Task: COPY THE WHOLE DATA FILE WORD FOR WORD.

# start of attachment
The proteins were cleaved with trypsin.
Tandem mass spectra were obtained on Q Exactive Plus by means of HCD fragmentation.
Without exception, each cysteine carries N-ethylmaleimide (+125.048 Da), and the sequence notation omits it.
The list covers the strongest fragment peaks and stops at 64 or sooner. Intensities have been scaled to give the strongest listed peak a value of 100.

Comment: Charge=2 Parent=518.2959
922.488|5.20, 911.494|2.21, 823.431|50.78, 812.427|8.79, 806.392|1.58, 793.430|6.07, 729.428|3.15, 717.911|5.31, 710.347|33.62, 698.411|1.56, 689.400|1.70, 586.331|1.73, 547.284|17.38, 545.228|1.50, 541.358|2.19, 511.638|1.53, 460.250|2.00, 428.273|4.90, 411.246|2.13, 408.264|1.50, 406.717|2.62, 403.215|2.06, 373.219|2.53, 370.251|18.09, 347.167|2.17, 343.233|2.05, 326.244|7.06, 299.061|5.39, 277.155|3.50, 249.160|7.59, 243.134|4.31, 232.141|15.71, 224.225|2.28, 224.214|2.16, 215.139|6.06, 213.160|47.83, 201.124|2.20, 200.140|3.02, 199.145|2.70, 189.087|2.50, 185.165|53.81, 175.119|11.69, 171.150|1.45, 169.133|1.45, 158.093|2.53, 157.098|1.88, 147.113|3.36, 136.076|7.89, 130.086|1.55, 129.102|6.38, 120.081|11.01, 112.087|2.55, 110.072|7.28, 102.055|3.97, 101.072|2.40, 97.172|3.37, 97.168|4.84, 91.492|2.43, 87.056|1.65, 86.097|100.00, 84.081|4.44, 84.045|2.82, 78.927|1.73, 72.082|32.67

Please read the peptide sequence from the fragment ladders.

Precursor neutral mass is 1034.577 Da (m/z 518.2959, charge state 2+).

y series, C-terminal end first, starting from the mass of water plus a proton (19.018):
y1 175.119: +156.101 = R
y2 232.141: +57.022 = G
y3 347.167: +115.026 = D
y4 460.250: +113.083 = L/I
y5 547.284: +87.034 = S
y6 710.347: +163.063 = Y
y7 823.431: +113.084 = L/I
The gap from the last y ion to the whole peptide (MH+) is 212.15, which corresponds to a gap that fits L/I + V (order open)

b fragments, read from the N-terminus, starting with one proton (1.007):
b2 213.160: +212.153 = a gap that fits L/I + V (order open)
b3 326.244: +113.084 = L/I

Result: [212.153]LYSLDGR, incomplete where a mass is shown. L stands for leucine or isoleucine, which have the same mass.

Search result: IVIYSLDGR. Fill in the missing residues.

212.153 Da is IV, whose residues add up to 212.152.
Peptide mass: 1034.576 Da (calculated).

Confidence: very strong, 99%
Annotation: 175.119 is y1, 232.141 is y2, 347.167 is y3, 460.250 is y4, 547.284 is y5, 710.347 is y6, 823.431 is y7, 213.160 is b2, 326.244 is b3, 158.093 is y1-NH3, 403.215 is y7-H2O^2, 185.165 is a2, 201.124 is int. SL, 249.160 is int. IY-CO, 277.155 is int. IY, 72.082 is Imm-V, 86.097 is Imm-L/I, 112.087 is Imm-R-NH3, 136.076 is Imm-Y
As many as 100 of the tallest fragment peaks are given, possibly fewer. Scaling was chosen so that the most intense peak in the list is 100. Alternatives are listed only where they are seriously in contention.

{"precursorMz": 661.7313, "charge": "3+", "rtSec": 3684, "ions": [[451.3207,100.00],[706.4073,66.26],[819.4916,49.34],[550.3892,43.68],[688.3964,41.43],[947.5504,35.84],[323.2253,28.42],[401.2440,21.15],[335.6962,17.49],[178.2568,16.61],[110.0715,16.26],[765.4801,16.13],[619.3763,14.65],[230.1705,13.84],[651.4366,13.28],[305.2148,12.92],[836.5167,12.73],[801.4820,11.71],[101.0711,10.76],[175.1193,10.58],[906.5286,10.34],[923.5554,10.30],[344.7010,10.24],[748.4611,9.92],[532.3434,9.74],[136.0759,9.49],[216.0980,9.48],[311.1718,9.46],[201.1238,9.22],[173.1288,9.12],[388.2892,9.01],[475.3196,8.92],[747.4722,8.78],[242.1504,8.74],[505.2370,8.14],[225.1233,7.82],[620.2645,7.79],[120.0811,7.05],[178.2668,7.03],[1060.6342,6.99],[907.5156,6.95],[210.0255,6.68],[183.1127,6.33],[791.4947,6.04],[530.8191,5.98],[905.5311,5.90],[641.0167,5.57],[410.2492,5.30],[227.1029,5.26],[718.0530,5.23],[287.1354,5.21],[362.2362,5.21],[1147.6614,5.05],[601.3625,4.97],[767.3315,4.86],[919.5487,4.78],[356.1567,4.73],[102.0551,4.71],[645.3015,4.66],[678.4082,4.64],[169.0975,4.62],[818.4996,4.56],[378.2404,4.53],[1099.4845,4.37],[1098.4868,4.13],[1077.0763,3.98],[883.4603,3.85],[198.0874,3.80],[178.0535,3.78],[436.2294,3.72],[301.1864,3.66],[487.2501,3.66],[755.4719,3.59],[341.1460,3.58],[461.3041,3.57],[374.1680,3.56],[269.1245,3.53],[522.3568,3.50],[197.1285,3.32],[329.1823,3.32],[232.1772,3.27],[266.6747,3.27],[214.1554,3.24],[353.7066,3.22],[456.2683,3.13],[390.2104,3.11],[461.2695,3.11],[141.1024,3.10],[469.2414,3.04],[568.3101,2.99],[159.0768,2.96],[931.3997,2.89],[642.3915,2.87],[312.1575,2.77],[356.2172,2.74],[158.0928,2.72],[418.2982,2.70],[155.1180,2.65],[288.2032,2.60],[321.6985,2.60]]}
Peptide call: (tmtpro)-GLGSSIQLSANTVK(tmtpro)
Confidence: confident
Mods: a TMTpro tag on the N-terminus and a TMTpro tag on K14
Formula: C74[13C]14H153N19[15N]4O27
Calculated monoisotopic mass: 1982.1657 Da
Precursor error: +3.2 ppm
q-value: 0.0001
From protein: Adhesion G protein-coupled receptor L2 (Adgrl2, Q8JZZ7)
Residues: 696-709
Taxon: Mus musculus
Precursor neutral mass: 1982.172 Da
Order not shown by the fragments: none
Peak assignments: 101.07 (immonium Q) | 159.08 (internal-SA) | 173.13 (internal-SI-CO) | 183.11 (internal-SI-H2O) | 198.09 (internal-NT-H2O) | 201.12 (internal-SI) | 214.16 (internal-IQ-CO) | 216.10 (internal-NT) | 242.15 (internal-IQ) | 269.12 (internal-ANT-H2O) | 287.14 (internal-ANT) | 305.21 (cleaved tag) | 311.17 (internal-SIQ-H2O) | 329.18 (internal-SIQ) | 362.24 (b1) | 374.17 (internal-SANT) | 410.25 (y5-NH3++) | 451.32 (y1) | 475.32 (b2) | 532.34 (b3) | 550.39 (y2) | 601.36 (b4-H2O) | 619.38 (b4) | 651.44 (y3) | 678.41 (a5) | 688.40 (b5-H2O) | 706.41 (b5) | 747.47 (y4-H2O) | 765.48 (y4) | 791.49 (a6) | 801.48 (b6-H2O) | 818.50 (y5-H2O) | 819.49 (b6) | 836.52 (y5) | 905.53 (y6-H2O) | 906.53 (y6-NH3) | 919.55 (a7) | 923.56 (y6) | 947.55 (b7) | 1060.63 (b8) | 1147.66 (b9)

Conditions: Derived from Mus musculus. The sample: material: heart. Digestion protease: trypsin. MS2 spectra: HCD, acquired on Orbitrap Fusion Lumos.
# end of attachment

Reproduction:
The proteins were cleaved with trypsin.
Tandem mass spectra were obtained on Q Exactive Plus by means of HCD fragmentation.
Without exception, each cysteine carries N-ethylmaleimide (+125.048 Da), and the sequence notation omits it.
The list covers the strongest fragment peaks and stops at 64 or sooner. Intensities have been scaled to give the strongest listed peak a value of 100.

Comment: Charge=2 Parent=518.2959
922.488|5.20, 911.494|2.21, 823.431|50.78, 812.427|8.79, 806.392|1.58, 793.430|6.07, 729.428|3.15, 717.911|5.31, 710.347|33.62, 698.411|1.56, 689.400|1.70, 586.331|1.73, 547.284|17.38, 545.228|1.50, 541.358|2.19, 511.638|1.53, 460.250|2.00, 428.273|4.90, 411.246|2.13, 408.264|1.50, 406.717|2.62, 403.215|2.06, 373.219|2.53, 370.251|18.09, 347.167|2.17, 343.233|2.05, 326.244|7.06, 299.061|5.39, 277.155|3.50, 249.160|7.59, 243.134|4.31, 232.141|15.71, 224.225|2.28, 224.214|2.16, 215.139|6.06, 213.160|47.83, 201.124|2.20, 200.140|3.02, 199.145|2.70, 189.087|2.50, 185.165|53.81, 175.119|11.69, 171.150|1.45, 169.133|1.45, 158.093|2.53, 157.098|1.88, 147.113|3.36, 136.076|7.89, 130.086|1.55, 129.102|6.38, 120.081|11.01, 112.087|2.55, 110.072|7.28, 102.055|3.97, 101.072|2.40, 97.172|3.37, 97.168|4.84, 91.492|2.43, 87.056|1.65, 86.097|100.00, 84.081|4.44, 84.045|2.82, 78.927|1.73, 72.082|32.67

Please read the peptide sequence from the fragment ladders.

Precursor neutral mass is 1034.577 Da (m/z 518.2959, charge state 2+).

y series, C-terminal end first, starting from the mass of water plus a proton (19.018):
y1 175.119: +156.101 = R
y2 232.141: +57.022 = G
y3 347.167: +115.026 = D
y4 460.250: +113.083 = L/I
y5 547.284: +87.034 = S
y6 710.347: +163.063 = Y
y7 823.431: +113.084 = L/I
The gap from the last y ion to the whole peptide (MH+) is 212.15, which corresponds to a gap that fits L/I + V (order open)

b fragments, read from the N-terminus, starting with one proton (1.007):
b2 213.160: +212.153 = a gap that fits L/I + V (order open)
b3 326.244: +113.084 = L/I

Result: [212.153]LYSLDGR, incomplete where a mass is shown. L stands for leucine or isoleucine, which have the same mass.

Search result: IVIYSLDGR. Fill in the missing residues.

212.153 Da is IV, whose residues add up to 212.152.
Peptide mass: 1034.576 Da (calculated).

Confidence: very strong, 99%
Annotation: 175.119 is y1, 232.141 is y2, 347.167 is y3, 460.250 is y4, 547.284 is y5, 710.347 is y6, 823.431 is y7, 213.160 is b2, 326.244 is b3, 158.093 is y1-NH3, 403.215 is y7-H2O^2, 185.165 is a2, 201.124 is int. SL, 249.160 is int. IY-CO, 277.155 is int. IY, 72.082 is Imm-V, 86.097 is Imm-L/I, 112.087 is Imm-R-NH3, 136.076 is Imm-Y
As many as 100 of the tallest fragment peaks are given, possibly fewer. Scaling was chosen so that the most intense peak in the list is 100. Alternatives are listed only where they are seriously in contention.

{"precursorMz": 661.7313, "charge": "3+", "rtSec": 3684, "ions": [[451.3207,100.00],[706.4073,66.26],[819.4916,49.34],[550.3892,43.68],[688.3964,41.43],[947.5504,35.84],[323.2253,28.42],[401.2440,21.15],[335.6962,17.49],[178.2568,16.61],[110.0715,16.26],[765.4801,16.13],[619.3763,14.65],[230.1705,13.84],[651.4366,13.28],[305.2148,12.92],[836.5167,12.73],[801.4820,11.71],[101.0711,10.76],[175.1193,10.58],[906.5286,10.34],[923.5554,10.30],[344.7010,10.24],[748.4611,9.92],[532.3434,9.74],[136.0759,9.49],[216.0980,9.48],[311.1718,9.46],[201.1238,9.22],[173.1288,9.12],[388.2892,9.01],[475.3196,8.92],[747.4722,8.78],[242.1504,8.74],[505.2370,8.14],[225.1233,7.82],[620.2645,7.79],[120.0811,7.05],[178.2668,7.03],[1060.6342,6.99],[907.5156,6.95],[210.0255,6.68],[183.1127,6.33],[791.4947,6.04],[530.8191,5.98],[905.5311,5.90],[641.0167,5.57],[410.2492,5.30],[227.1029,5.26],[718.0530,5.23],[287.1354,5.21],[362.2362,5.21],[1147.6614,5.05],[601.3625,4.97],[767.3315,4.86],[919.5487,4.78],[356.1567,4.73],[102.0551,4.71],[645.3015,4.66],[678.4082,4.64],[169.0975,4.62],[818.4996,4.56],[378.2404,4.53],[1099.4845,4.37],[1098.4868,4.13],[1077.0763,3.98],[883.4603,3.85],[198.0874,3.80],[178.0535,3.78],[436.2294,3.72],[301.1864,3.66],[487.2501,3.66],[755.4719,3.59],[341.1460,3.58],[461.3041,3.57],[374.1680,3.56],[269.1245,3.53],[522.3568,3.50],[197.1285,3.32],[329.1823,3.32],[232.1772,3.27],[266.6747,3.27],[214.1554,3.24],[353.7066,3.22],[456.2683,3.13],[390.2104,3.11],[461.2695,3.11],[141.1024,3.10],[469.2414,3.04],[568.3101,2.99],[159.0768,2.96],[931.3997,2.89],[642.3915,2.87],[312.1575,2.77],[356.2172,2.74],[158.0928,2.72],[418.2982,2.70],[155.1180,2.65],[288.2032,2.60],[321.6985,2.60]]}
Peptide call: (tmtpro)-GLGSSIQLSANTVK(tmtpro)
Confidence: confident
Mods: a TMTpro tag on the N-terminus and a TMTpro tag on K14
Formula: C74[13C]14H153N19[15N]4O27
Calculated monoisotopic mass: 1982.1657 Da
Precursor error: +3.2 ppm
q-value: 0.0001
From protein: Adhesion G protein-coupled receptor L2 (Adgrl2, Q8JZZ7)
Residues: 696-709
Taxon: Mus musculus
Precursor neutral mass: 1982.172 Da
Order not shown by the fragments: none
Peak assignments: 101.07 (immonium Q) | 159.08 (internal-SA) | 173.13 (internal-SI-CO) | 183.11 (internal-SI-H2O) | 198.09 (internal-NT-H2O) | 201.12 (internal-SI) | 214.16 (internal-IQ-CO) | 216.10 (internal-NT) | 242.15 (internal-IQ) | 269.12 (internal-ANT-H2O) | 287.14 (internal-ANT) | 305.21 (cleaved tag) | 311.17 (internal-SIQ-H2O) | 329.18 (internal-SIQ) | 362.24 (b1) | 374.17 (internal-SANT) | 410.25 (y5-NH3++) | 451.32 (y1) | 475.32 (b2) | 532.34 (b3) | 550.39 (y2) | 601.36 (b4-H2O) | 619.38 (b4) | 651.44 (y3) | 678.41 (a5) | 688.40 (b5-H2O) | 706.41 (b5) | 747.47 (y4-H2O) | 765.48 (y4) | 791.49 (a6) | 801.48 (b6-H2O) | 818.50 (y5-H2O) | 819.49 (b6) | 836.52 (y5) | 905.53 (y6-H2O) | 906.53 (y6-NH3) | 919.55 (a7) | 923.56 (y6) | 947.55 (b7) | 1060.63 (b8) | 1147.66 (b9)

Conditions: Derived from Mus musculus. The sample: material: heart. Digestion protease: trypsin. MS2 spectra: HCD, acquired on Orbitrap Fusion Lumos.